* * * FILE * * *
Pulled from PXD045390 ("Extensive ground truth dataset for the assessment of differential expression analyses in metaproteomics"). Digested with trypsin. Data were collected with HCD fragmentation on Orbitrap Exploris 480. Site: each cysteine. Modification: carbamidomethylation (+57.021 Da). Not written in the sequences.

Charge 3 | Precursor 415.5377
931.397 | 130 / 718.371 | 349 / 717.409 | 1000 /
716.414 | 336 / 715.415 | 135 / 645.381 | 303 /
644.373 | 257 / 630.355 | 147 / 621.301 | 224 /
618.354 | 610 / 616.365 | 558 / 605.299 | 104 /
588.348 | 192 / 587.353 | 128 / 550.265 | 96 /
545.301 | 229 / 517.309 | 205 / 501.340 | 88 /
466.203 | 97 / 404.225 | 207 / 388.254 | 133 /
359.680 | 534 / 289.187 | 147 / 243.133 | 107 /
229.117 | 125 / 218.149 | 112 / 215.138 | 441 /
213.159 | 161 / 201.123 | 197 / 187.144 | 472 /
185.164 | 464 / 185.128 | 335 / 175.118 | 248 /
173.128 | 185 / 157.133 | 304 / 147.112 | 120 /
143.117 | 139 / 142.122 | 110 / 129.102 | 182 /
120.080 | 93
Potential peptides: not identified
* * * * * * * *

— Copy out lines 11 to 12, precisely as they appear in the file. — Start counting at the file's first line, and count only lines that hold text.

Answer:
229.117 | 125 / 218.149 | 112 / 215.138 | 441 /
213.159 | 161 / 201.123 | 197 / 187.144 | 472 /